Malaysia in the Era of Globalization #99

By M. Bakri Musa

Chapter 12: A Prescription For Malaysia

An Open Letter to the Prime Minister

[Note: There was a typo in the previous installment. The date of the letter should be May 13, 2002.]

May 13, 2002

(Cont’d) Embracing Globalization

I totally disagree with your characterization of globalization as a vehicle for Western hegemony or that it would destroy our way of life. We are more likely to maintain and indeed enhance our culture and heritage if we are successful economically. If we were to be marginalized economically, our culture and language too would suffer the same fate. If we do not climb on the globalization train now we will be left far behind. Individually, we are more likely to be tolerant and altruistic when we are prosperous and affluent than if we are poor and struggling. This applies to government as well.

Yes, globalization carries its own risks and problems. There are many shoals and reefs in the ocean of globalization. The best way to handle that is to train our citizens to be better sailors and navigators, not to remain in port. To extend the maritime metaphor, yes there will be swells and storms out there; our crew must therefore be adept at trimming the sails and battening the hatches.

You justify harsh and restrictive rules like the ISA on the fear that our present stability is fragile, and that with minor disturbances we would regress. I cannot blame you for having this attitude. One needs only look at previously prosperous and stable societies now reduced to their backward status through social unrest. In the 1950s Lebanon was the crown jewel of the Middle East. Its American University in Beirut was the breeding ground for fertile Arab intellectuals and scientists. A generation later, the very survival of that nation is in doubt. Yugoslavia only recently hosted the glittering Winter Olympic Games at its breathtaking mountain city of Sarajevo; today that nation no longer exists.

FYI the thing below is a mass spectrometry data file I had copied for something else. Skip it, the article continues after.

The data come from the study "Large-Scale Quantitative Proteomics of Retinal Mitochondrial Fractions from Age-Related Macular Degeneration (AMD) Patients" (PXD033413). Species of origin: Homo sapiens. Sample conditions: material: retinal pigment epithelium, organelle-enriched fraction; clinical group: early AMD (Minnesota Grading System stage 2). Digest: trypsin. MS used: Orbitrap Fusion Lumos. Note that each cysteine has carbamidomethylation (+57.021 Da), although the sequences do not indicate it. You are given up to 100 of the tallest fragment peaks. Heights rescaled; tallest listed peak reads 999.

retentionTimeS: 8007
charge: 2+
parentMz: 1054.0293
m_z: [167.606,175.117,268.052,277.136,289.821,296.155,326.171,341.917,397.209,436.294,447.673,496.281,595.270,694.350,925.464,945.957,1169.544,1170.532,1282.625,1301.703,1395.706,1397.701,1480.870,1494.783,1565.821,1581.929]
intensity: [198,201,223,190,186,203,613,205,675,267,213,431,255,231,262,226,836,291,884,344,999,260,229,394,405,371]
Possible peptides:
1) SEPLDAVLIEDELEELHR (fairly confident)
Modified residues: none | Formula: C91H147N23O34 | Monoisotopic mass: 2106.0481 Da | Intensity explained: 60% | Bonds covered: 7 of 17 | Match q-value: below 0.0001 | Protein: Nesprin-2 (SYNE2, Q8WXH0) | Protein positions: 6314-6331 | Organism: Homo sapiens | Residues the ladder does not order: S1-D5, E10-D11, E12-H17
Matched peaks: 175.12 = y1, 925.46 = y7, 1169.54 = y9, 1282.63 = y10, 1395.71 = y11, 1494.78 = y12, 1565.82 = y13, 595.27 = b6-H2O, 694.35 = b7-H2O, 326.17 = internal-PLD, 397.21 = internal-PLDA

I am cognizant of those realities; nonetheless we cannot launch into the next trajectory of development unless we change our precepts. If we constantly fear of falling back, we will never be able to scale the top of the mountain. As the late Malay scholar and philosopher Hamka succinctly put it: Takut gagal adalah gagal sejati (The fear of failure is the real failure).

The next phase of progress requires a whole set of different skills and assumptions. What once worked will no longer be so, indeed they well become obstacles. Special privileges may have once been successful in improving the lot of Bumiputras, but clearly that program has now “maxed out.” Unchanged it will be more hindrance than help.

At the 2001 Annual UMNO General Assembly you once again saw fit to publicly castigate and upbraid Malays for not measuring up. You sermonized, cajoled, begged, and even cried to make us change our ways, but in the end none of that worked, or so you believe. After leading us for over two decades you still feel that we have not changed or successfully adapted to modern ways. At that assembly you used exactly the same derogatory language against us as you did thirty years earlier in your book, The Malay Dilemma.

All too often when your policies fail, your knee-jerk reaction is to immediately blame the people. You never cease to derogate us. Not once do you pause to ponder that may be, just may be, it is your policies and strategies that are wrong. Had you done so, your policies would have been more imaginative, their implementations more creative, and the results more to your expectations.

Contrary to your perception, we Malays have changed. If I may respectfully suggest, it is you who have not. You still insist on leading us in the same old ways. Excuse my brazenness; I suggest that instead of continually berating and scolding us, you try a different tack. Liberate us. Give us more freedom to be ourselves. Grant us our merdeka (independence). You have tried everything else and in your estimation, they have failed. Empower us instead.

There will be some of us who will make mistakes and fall by the wayside, but I can assure you that many more will succeed. When they do, reward them appropriately, not so much to encourage them (success is reward enough, they do not need a pat on the back from politicians and leaders) but to encourage others to emulate them. Make them the new role models and national heroes. For those unfortunate few who fail, if you cannot offer them encouragement, then just shut up. Let their failures be reminders to them and to others.